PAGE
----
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To me (as a Dutchman) this sounds crazy. Here in Holland the only way to file your taxes as in individual (I don't know about company's) is to login to the government tax website (with my digid (a government issued digital identity)) and then to simply check if all the information that they have collected on me is correct. It usualy is.

All I have to add is my deduction items, and BAM! it's done. Also, we automatically pre-pay our taxes because it is calculated and payed for by all employers.




The dutch tax service even has a great slogan for this ideology: "Leuker kunnen we het niet maken. Wel makkelijker". Roughly translated, this means: "We can't make it nicer. But we can make it easier.".

Every year, they add some improvements to the entire system. They basically prefill your entire income and capital. Including stocks, dividends and other things. The only things you need to fill in yourself are some of your deductions (there are some which are prefilled as well).

They open the filing of taxes every year on march first. And every year there are lots of people who fill it in on the first day. This year there was even someone who handed their taxes in 18 seconds past midnight.


For those who are concerned about privacy: the banks are required to file your 1st of January balances and only the whole sum, not the specification and only the Social Security number in combination with the balances. You can specify more detailed (e.g. 'green' investments) but that is up to you.


I find the Dutch way (slightly) crazy, as someone from NZ for the most part, you just don't file taxes and it works out. If you have a more complicated situation you might need to, but otherwise there's no point. Everything is withheld correctly.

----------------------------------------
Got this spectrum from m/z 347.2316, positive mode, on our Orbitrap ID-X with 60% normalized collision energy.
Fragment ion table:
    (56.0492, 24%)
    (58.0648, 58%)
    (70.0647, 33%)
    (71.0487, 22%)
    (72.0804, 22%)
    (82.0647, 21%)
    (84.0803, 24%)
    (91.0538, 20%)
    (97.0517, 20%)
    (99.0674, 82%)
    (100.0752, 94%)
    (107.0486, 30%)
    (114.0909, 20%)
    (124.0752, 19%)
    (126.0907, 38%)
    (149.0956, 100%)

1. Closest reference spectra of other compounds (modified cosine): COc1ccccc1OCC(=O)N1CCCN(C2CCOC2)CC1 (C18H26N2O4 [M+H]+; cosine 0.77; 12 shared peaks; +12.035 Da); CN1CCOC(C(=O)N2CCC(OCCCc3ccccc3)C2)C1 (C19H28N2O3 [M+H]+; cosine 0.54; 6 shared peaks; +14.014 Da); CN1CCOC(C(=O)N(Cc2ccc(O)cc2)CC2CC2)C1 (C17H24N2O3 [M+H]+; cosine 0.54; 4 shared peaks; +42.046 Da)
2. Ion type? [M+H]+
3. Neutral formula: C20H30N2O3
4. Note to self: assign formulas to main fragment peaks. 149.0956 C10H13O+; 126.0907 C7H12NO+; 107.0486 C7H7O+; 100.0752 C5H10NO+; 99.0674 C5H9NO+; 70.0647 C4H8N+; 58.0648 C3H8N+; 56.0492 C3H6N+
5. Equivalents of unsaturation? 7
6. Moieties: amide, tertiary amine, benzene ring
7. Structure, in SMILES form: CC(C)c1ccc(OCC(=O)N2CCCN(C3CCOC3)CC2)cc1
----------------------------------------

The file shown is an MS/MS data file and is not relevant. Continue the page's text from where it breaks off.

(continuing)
At least the Dutch ones tend to just be click-click-check-done, so it's not too bad. But it was sad moving to filing annual tax returns from a much simpler system.


> I find the Dutch way (slightly) crazy, as someone from NZ for the most part, you just don't file taxes and it works out.

This is generally the case as long as you do not deviate. In the past I requested to delay having to file taxes and they rejected my request because I did not have to. The 'but' is that as soon as you screw up, or one of your bosses screws up, or you forgot to file something, you have to file from that point onward.

It is always a good thing to do anyways as you might get money back.


Also from NZ. Is 'file taxes' a synonym for a post-facto 'tax return' when the government overcharges, due to charitable donations etc? Otherwise I can't imagine any reason why I as an NZ employee would ever need to consciously think about _paying_ tax :)


Yes, in the US, the default is to have part of your paycheck withheld for taxes. Sometime in January, you get a total of how much you were paid last year and how much federal/state income tax you paid. You fill out a form either using software or paper with that information. There is a standard deduction which is several thousand dollars you can subtract from your pretax income or you can itemize your deductions which is what you may want to do if you have children, just bought a home, made a lot of donations, or have a more complicated tax situation than just a single person renting an apartment with zero major assets. Most people will take the standard deduction because it's more than what they would get from an itemized deduction. You add up all the deduction(s), subtract that from your pre-tax income, then run the numbers again to see how much tax you should have paid. If the number is less than what you paid throughout the year, the govt cuts you a check otherwise you owe them money. If you planned to just take the standard deduction and have a simple tax situation, you could probably get away with not doing anything. You can fine tune your withholding number for your paycheck to minimize the amount they take out or you can increase the withholding if, for example, you know you are going to have a child lose their dependent status that year. I do the standard deduction and withholding. I got about $2000 back from the govt in overpaid taxes this year. I probably woulnd't have saved that money if I had fine tuned my withholding and was getting the extra $77 on each paycheck.


You can have an accountant do it for you. I don't file my taxes in The Netherlands. This makes sense if you own a business.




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